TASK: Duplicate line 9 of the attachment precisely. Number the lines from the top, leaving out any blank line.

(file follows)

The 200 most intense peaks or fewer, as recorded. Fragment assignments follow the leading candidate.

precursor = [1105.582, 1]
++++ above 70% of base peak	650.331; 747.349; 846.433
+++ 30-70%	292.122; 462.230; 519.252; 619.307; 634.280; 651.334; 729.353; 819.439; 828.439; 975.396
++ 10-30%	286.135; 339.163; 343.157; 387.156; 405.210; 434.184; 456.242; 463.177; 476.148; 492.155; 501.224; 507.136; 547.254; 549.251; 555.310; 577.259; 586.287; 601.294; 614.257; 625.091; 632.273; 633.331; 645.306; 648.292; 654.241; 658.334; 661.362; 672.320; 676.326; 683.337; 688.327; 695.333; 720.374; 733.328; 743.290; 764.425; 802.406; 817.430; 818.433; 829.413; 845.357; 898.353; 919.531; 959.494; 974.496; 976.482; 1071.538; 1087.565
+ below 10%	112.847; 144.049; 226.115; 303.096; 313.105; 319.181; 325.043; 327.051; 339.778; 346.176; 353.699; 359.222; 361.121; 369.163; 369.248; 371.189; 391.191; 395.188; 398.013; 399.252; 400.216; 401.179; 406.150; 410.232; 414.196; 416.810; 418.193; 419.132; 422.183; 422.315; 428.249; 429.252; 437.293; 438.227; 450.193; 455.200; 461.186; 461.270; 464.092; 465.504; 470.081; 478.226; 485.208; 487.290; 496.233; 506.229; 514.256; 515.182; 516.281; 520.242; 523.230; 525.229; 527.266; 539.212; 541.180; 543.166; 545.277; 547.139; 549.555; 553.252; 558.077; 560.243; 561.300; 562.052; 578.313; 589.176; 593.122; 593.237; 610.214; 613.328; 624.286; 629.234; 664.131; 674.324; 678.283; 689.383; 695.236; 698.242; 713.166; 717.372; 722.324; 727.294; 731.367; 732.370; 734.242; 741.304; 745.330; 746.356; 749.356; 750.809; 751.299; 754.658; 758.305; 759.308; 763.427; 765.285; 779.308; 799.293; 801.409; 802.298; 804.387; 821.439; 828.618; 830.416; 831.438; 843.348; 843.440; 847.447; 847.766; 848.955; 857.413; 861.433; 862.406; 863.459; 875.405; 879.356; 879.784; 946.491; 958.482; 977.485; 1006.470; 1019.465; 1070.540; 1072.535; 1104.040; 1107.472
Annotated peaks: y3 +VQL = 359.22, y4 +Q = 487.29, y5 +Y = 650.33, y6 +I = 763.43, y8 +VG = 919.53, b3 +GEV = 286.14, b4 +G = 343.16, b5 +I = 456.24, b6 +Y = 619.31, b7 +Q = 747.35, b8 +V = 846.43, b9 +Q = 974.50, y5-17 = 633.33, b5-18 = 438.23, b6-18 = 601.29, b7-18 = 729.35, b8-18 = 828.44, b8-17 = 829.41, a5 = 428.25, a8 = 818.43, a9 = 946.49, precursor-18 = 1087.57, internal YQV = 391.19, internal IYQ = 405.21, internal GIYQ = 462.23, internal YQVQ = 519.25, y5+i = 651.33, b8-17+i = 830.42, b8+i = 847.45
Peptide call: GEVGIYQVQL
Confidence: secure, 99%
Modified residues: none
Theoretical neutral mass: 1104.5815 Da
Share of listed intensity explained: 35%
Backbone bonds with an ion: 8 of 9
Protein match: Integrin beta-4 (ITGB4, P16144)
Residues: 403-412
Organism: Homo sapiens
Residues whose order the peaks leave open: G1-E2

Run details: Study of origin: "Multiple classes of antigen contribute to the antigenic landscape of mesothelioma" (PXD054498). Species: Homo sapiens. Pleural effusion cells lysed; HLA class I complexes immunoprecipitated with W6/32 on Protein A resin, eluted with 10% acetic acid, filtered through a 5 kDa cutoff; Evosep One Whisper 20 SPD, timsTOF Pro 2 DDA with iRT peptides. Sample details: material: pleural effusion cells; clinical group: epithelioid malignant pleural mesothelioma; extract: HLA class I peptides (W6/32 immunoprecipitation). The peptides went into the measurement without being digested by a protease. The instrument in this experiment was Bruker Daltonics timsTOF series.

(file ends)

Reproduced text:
Confidence: secure, 99%